Table 1 Phenotype Definition, Scoring, Demographics, and Comorbidty

Genotyping, imputation, and quality control

For Discovery, we included two different sets of identically ascertained subjects who were genotyped on different platforms (Table 2). Yale-Penn 1, collected earlier, was genotyped using the HumanOmni-Quad v1.0 array (Illumina) containing 988,306 autosomal single nucleotide polymorphism (SNP) markers. Yale-Penn 2 was genotyped on the HumanCore Exome array (Illumina) containing 550,601 SNPs. The methods used for imputation and quality control have been reported previously13. Individuals and SNPs with call rates <98% were removed. Only imputed SNPs with an accuracy greater than 0.8 were retained, and all SNPs with a Hardy-Weinberg equilibrium P < 10−5 were removed. SNPs with MAF < 1% were removed. Subject population was defined based on two ancestry groups, European American (EA) and African American (AA), assigned using 1000 genome phase 3 for EUR and AFR as reference.

Table 2 Replication of top SNPs in STARRS samples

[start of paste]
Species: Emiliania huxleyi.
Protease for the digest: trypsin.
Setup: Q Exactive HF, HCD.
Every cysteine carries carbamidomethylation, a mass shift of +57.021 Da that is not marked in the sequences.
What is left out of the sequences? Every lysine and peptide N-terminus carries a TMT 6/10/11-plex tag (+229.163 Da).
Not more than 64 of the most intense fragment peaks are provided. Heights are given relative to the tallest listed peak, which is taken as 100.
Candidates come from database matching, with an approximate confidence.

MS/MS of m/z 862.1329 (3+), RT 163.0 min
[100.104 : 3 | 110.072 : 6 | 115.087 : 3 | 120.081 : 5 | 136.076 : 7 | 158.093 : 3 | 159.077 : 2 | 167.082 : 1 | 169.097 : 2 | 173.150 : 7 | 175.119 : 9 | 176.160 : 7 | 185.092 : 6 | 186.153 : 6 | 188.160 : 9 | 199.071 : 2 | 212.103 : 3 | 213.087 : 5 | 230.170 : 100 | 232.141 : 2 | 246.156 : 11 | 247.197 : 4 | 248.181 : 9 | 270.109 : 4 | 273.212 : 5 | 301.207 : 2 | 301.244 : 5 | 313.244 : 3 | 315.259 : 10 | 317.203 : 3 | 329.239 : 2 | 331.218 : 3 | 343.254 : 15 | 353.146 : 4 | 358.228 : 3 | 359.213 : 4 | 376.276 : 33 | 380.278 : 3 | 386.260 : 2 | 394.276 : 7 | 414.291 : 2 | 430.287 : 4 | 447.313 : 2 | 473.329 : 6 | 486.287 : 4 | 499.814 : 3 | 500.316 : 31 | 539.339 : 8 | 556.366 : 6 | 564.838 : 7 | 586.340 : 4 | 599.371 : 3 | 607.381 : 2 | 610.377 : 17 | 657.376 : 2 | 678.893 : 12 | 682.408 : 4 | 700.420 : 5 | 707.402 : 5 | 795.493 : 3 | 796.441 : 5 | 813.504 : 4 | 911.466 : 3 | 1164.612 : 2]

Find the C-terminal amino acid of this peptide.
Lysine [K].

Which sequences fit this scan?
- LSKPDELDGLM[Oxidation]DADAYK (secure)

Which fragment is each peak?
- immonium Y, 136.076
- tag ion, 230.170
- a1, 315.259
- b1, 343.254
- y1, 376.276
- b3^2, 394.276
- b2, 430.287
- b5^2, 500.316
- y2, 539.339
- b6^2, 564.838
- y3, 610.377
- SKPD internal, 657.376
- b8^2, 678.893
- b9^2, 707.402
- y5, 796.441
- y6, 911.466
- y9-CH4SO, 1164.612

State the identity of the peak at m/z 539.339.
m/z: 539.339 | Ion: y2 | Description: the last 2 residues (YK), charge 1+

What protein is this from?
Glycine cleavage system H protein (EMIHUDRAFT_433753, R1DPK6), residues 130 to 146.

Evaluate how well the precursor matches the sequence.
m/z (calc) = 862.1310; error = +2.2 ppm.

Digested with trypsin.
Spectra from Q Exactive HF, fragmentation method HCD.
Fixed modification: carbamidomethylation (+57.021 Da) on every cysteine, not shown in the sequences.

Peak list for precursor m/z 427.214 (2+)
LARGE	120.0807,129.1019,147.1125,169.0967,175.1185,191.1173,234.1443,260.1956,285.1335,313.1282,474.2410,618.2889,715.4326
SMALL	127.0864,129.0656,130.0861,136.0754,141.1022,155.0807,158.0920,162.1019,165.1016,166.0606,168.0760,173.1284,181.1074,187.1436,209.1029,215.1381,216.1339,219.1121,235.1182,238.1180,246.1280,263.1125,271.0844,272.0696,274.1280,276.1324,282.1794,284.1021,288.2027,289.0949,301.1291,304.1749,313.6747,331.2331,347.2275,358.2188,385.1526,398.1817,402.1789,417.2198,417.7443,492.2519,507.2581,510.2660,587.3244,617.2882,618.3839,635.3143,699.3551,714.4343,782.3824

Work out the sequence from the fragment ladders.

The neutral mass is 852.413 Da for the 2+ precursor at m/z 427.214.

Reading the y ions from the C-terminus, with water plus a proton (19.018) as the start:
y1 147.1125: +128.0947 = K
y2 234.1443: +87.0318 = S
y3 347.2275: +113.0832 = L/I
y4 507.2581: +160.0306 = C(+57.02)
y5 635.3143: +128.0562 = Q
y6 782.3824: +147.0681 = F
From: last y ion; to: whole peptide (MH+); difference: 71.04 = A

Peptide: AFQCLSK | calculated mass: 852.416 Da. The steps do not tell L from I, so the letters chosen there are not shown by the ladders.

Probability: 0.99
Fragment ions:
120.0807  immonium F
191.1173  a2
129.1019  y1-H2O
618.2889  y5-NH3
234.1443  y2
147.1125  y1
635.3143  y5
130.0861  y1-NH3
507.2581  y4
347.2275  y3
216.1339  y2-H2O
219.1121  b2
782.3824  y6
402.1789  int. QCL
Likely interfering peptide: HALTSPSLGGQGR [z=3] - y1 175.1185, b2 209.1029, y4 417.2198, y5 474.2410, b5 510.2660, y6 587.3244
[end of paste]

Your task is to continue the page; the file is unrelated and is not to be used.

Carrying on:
For the Army-STARRS replication sample, genotyping methods have also been previously described6. NSS1 and PPDS samples were genotyped using the Illumina OmniExpress + Exome array, while the NSS2 sample was genotyped on the Illumina PsychChip. Imputation was done using a reference multi-ethnic panel from the 1000 Genomes Project. Population assignment for the Army-STARRS sample using 1000 genome phase 3 data for CEU (Utah residents with Northern and Western European ancestry), YRI (Yoruba in Ibadan, Nigeria), and MXL (Mexican ancestry in Los Angeles, California) as reference yielded three ancestry groups: European American (EA), African American (AA), and Latino (LAT) assigned, respectively. Assignment to LAT in Army-STARRS and not in Yale-Penn reflects how these two studies have handled population group assignment previously. In Yale-Penn, Latino subjects are classified as EA or AA if their ancestry corresponds to one of these groups, or excluded as population outliers if they are not mostly EA or AA. This decision was taken early in the Yale-Penn study because Latinos in the Eastern US, where Yale-Penn is based, can mostly be assigned in this way: the Latino population is defined based on a shared language, and not based on a particular shared ancestry, in contrast to EA and AA.

Statistical analysis